There is some doubt as to exactly where Methodist witness in this part of the circuit started, because the earliest record we have (1819) lists two preaching places ‘Risegate and Gosberton’- ‘Gosberton & Quadring Eeudyke’. The first certain date for a building is 1834, situated in the High Street, which the remained in use for Sunday School work, even after the ‘new’ chapel was built in 1870 until 1937, it was then sold to the Windsor Brothers, and used as an ironmongers shop until 2002, and has since been converted into housing, but in such a way that the road frontage clearly shows how it must have looked for 50 years.

Below the 1878 Chapel – the painting shows the earlier wall and one of the heating chimneys

The By 1870 Gosberton one of the more flourishing societies in the Spalding Wesleyan Circuit having built up its membership and activities again after through the efforts of Mr Charles Boyar, MA. (Headmaster of the Gosberton Hall College), the present Salem Street Chapel was built. It served as the Chapel for his school, and the associated girls school, and for another private Girls School until they closed. (One doubts however, if those themselves in the building in the same way as to-days youngsters.) This new chapel was a good quality example of large village Wesleyan Victorian building, airy and spacious, but it did have one youngsters were ever allowed to enjoy feature, which was, to my knowledge, unique.

There were two usual methods of heating churches & chapels in the 19th century. Larger ones such as Broad St, & St Thomas Road, had a boiler house, more often than not under the floor of one of the vestries, in such rooms there would be a boiler which fed the radiators (often helped by large diameter iron pipes under the pews) in the church. It was a system which worked well, provided inexpensive fuel was available – because the boiler needed to lit 36-48 hours before the Sunday. Away from the coal mining areas these boilers used coke (which was the residue of the coal from which the coal gas had been cooked of), effectively it was a was waste by product, and was in consequence very inexpensive. In fact in many areas given away free to churches, if they could transport it themselves. The alternative the cast iron pot bellied stove, a few of the vast ones still in use, in some cathedrals (now using gas ) or the small ones about 2 ft in diameter which although out of use for a long time can still be seen in a few chapels. These also were fed by coke, and worked quite well as long as there was sufficient draft to keep it burning red hot, (& there rarely was on foggy November evenings! ) if not there were terrible fumes;- NO health and safety then’, to say nothing of the dangers of a very hot stove one of the back pews at Moulton Chapel still has the scorch marks!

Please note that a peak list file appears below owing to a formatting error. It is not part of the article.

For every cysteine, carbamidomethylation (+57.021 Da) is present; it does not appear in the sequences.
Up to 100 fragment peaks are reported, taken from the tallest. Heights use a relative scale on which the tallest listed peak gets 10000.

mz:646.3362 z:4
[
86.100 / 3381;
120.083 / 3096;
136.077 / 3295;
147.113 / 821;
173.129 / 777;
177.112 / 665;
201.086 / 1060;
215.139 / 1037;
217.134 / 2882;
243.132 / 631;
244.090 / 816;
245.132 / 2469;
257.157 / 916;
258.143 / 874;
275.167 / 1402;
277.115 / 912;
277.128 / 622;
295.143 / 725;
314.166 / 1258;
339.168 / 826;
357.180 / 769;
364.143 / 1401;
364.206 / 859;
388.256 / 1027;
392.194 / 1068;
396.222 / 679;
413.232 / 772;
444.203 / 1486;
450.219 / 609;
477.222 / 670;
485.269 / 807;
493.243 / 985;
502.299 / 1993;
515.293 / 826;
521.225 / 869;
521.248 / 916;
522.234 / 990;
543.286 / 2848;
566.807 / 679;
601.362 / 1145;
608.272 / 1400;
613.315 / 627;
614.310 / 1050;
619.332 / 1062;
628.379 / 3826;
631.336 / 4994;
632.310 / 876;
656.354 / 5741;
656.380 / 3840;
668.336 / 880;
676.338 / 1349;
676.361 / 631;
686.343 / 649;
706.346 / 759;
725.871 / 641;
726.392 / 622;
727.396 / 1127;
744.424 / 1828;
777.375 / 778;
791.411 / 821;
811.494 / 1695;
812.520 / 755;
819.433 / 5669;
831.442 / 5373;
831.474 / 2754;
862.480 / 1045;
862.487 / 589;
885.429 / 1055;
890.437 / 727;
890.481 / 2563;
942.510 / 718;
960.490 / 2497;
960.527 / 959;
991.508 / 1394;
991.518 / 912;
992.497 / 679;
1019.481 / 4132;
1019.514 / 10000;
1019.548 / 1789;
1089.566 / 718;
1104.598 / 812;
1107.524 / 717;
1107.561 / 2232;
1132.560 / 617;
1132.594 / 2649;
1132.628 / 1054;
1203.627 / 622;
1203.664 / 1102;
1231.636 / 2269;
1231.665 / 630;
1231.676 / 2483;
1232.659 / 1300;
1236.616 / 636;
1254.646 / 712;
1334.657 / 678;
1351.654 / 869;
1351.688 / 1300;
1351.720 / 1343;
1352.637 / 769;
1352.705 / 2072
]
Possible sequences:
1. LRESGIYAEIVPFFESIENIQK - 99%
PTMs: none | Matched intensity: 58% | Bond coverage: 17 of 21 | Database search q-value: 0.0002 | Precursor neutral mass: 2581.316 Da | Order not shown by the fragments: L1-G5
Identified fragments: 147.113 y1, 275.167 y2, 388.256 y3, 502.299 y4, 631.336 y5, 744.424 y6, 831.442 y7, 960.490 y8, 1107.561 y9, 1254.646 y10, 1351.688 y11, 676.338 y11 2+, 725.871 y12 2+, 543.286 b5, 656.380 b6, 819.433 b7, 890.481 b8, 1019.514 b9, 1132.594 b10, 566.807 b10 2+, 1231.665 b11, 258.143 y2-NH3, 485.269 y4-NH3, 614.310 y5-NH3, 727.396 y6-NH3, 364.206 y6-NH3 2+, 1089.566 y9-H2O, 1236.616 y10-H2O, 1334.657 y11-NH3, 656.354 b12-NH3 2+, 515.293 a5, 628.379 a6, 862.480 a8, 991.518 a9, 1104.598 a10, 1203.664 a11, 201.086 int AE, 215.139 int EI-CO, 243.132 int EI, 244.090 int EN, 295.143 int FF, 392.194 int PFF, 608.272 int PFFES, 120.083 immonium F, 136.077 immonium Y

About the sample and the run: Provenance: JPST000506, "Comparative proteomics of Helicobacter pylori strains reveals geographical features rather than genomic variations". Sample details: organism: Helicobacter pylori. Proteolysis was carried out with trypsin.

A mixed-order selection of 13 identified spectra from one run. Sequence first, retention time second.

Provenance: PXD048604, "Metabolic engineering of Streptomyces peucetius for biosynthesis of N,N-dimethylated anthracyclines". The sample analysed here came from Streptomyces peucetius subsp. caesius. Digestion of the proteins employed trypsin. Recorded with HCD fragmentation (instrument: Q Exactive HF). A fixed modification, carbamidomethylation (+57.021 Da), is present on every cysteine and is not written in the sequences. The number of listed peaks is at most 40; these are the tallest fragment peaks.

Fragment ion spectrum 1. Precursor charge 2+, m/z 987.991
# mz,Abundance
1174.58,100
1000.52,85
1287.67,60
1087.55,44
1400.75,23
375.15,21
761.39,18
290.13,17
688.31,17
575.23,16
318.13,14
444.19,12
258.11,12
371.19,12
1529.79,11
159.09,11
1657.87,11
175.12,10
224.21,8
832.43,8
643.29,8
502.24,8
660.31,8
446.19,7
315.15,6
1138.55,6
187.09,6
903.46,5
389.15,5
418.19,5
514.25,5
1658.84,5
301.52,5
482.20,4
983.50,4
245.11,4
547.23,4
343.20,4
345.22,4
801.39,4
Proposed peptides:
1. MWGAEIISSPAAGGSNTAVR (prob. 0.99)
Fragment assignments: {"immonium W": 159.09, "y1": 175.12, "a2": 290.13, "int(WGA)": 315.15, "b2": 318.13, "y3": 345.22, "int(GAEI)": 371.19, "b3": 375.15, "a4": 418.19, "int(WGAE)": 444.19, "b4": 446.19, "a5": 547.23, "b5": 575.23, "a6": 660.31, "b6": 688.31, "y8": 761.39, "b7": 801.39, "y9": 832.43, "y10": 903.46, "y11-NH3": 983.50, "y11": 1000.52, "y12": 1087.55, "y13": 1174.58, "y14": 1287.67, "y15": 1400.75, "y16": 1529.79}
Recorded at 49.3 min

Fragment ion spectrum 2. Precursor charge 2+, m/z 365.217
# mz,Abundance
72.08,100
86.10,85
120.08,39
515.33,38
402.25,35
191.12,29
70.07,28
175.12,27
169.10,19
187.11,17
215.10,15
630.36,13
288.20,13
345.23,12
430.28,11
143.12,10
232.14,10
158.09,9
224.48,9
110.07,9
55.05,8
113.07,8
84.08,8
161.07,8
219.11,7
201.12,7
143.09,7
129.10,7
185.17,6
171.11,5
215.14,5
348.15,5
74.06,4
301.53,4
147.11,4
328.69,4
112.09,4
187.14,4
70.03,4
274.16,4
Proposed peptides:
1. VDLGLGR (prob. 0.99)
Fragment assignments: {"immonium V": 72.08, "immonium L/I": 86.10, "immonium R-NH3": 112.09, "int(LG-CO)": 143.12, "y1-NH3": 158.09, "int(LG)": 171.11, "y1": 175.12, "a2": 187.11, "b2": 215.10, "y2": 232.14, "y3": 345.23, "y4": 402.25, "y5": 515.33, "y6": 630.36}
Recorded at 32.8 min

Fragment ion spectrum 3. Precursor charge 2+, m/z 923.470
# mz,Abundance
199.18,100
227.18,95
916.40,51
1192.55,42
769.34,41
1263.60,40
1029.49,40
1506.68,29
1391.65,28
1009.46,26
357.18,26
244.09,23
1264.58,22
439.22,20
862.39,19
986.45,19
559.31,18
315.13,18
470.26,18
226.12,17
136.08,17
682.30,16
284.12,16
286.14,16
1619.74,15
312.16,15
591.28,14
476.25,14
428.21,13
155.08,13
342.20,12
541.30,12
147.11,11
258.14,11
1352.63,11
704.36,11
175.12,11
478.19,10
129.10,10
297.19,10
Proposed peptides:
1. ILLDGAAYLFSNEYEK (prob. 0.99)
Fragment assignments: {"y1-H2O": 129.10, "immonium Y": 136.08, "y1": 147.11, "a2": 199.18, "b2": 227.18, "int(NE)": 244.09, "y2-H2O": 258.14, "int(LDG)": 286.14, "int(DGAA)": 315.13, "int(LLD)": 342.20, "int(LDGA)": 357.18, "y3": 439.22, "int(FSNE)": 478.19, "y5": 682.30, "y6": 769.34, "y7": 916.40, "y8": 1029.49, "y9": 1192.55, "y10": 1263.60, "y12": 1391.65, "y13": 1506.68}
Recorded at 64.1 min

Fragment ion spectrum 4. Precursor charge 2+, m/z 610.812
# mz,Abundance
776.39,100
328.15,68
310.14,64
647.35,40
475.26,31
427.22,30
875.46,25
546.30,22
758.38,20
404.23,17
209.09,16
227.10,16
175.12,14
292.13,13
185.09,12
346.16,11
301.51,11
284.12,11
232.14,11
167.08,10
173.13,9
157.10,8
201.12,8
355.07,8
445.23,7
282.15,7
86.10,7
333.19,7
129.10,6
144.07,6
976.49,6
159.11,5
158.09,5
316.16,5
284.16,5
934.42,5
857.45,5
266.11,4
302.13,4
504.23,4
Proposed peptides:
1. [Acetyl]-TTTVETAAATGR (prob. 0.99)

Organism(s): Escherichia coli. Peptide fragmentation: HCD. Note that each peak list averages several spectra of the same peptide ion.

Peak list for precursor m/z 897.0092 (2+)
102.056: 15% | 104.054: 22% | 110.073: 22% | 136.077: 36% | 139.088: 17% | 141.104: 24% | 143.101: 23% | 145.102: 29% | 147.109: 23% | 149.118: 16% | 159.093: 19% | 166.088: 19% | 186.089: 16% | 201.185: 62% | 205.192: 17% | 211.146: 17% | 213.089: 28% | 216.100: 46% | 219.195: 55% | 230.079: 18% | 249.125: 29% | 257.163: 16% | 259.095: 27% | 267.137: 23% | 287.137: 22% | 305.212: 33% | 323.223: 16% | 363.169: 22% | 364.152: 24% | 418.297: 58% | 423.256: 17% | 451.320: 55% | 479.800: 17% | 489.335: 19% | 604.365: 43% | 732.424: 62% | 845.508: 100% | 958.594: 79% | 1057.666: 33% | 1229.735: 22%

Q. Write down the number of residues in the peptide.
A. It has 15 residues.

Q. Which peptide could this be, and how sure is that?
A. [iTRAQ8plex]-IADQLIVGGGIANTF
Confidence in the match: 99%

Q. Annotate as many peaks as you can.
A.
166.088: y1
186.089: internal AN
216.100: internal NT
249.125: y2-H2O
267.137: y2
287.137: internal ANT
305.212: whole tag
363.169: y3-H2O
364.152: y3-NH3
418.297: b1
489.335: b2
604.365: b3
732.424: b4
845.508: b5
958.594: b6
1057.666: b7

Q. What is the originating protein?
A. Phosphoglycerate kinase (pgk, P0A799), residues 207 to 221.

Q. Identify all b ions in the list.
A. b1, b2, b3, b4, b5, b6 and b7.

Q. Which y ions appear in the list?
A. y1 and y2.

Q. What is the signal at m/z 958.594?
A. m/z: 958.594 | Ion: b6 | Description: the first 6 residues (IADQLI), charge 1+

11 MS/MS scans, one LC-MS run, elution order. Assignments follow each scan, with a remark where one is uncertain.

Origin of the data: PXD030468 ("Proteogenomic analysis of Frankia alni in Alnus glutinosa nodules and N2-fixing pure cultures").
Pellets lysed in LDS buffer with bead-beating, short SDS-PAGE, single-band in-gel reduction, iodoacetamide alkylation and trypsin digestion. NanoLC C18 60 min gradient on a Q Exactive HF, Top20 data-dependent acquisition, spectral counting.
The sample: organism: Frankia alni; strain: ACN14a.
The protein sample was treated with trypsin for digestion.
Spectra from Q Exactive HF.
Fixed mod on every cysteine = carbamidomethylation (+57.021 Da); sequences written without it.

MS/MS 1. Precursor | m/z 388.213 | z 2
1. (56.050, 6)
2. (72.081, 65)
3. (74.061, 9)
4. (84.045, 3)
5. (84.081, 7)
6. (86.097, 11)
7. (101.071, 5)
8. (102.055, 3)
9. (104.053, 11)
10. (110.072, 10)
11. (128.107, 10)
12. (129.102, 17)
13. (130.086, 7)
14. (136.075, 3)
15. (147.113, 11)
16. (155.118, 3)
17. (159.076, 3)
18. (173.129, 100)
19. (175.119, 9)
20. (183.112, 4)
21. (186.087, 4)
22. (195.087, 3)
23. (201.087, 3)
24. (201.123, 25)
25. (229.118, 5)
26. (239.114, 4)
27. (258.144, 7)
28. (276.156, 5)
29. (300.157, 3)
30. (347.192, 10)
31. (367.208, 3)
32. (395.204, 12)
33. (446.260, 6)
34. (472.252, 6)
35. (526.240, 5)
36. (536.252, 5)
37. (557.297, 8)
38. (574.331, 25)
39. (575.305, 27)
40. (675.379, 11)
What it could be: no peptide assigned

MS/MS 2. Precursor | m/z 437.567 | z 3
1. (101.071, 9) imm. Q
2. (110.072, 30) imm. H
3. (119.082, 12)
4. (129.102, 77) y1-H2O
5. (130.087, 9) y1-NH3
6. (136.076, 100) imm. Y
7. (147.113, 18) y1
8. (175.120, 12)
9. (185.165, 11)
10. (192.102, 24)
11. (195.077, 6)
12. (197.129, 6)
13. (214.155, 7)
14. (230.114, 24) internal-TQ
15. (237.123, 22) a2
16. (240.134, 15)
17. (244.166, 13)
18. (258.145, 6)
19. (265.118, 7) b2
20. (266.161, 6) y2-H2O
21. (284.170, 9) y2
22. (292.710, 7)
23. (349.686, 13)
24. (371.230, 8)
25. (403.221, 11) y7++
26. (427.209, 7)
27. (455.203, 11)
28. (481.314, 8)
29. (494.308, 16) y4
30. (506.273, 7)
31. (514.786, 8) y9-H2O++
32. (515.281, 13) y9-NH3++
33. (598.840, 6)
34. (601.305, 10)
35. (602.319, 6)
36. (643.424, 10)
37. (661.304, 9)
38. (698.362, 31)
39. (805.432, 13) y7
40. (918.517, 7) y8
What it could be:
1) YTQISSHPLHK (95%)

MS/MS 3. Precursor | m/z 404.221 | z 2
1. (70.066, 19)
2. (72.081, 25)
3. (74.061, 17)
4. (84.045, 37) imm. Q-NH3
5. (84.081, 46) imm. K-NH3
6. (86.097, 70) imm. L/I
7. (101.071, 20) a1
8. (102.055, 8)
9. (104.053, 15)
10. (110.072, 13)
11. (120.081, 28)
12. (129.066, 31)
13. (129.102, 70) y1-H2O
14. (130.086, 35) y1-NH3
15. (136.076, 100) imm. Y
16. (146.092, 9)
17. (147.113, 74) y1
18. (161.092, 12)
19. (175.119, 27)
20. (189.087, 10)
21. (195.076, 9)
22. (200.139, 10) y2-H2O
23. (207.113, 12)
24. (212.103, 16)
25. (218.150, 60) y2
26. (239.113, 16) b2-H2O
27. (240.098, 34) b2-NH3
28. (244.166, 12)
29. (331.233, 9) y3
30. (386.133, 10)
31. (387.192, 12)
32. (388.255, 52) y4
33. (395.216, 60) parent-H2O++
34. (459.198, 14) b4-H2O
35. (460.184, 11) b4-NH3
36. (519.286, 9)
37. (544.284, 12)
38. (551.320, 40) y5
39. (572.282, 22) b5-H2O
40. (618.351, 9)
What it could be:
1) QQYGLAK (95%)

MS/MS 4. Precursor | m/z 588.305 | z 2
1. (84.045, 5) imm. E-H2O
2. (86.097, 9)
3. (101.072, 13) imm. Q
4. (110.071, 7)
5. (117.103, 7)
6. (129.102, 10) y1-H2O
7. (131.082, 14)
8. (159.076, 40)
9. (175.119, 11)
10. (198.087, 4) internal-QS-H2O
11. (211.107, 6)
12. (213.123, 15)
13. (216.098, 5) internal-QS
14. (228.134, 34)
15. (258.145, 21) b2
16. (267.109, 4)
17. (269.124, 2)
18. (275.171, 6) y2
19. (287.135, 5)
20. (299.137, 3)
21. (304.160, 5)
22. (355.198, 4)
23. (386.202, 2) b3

One assumes that Mr Boyer, a classical scholar, must have known that the Romans had heated their buildings, by hypocausts, because in effect at Gosberton their idea was copied, although rather less safely since they had used stone slabs for flooring whilst the chapel had floorboards.

There was a large brick built enclosed fire area, under the church floor, which must have had some metal lining to keep the fumes in, and had two flues which took convoluted routes to the two chimneys, on the external walls, one of which can be seen in the picture above. The stoke hole, was entered via a hatch in northern aisle. This idea would not have worked in a normal church used one day a week, but quite probably as it was being used daily for school prayers the fire would have been continually burning, so maybe it was a good scheme.

In 1937, following the sale of the old chapel, the Salem Street building was partitioned off to form a school room, part of which was used as a kitchen. In many was this was an unfortunate adaptation in that entry to the, sanctuary’ was via this area.

(For the record in 1938 the membership was 37 and they paid 11s over and above their requested circuit assessment of £31: 6s )

There was, of course, another Methodist society In the village until 1956, which had its origins in the mid 19th century disputes, being one of the ‘new’ Reformers Free Methodist Chapels built in the 1850s (1854 in Church Street ) and was replaced in 1907, with one in the High Street, which although the Co-op have owned it for many years the original shape of the building can be clearly seen from the northern side. From 1907 until the Methodist Union of 1932 it had worked as part of the United Methodist Church:- no significant records have 4 survived, so it is reasonable to assume that for 100 years they had a normal quiet existence.

However in 1938 they had 37 members, and managed to pay the full amount of the assessment E36 : Os The two societies were united after the last service on Jan 1st 1956, and after a few years continued use to house the large Sunday school the building was sold.

Note: It also houses the large pipe organ which was originally installed in the large Crescent Chapel in Spalding.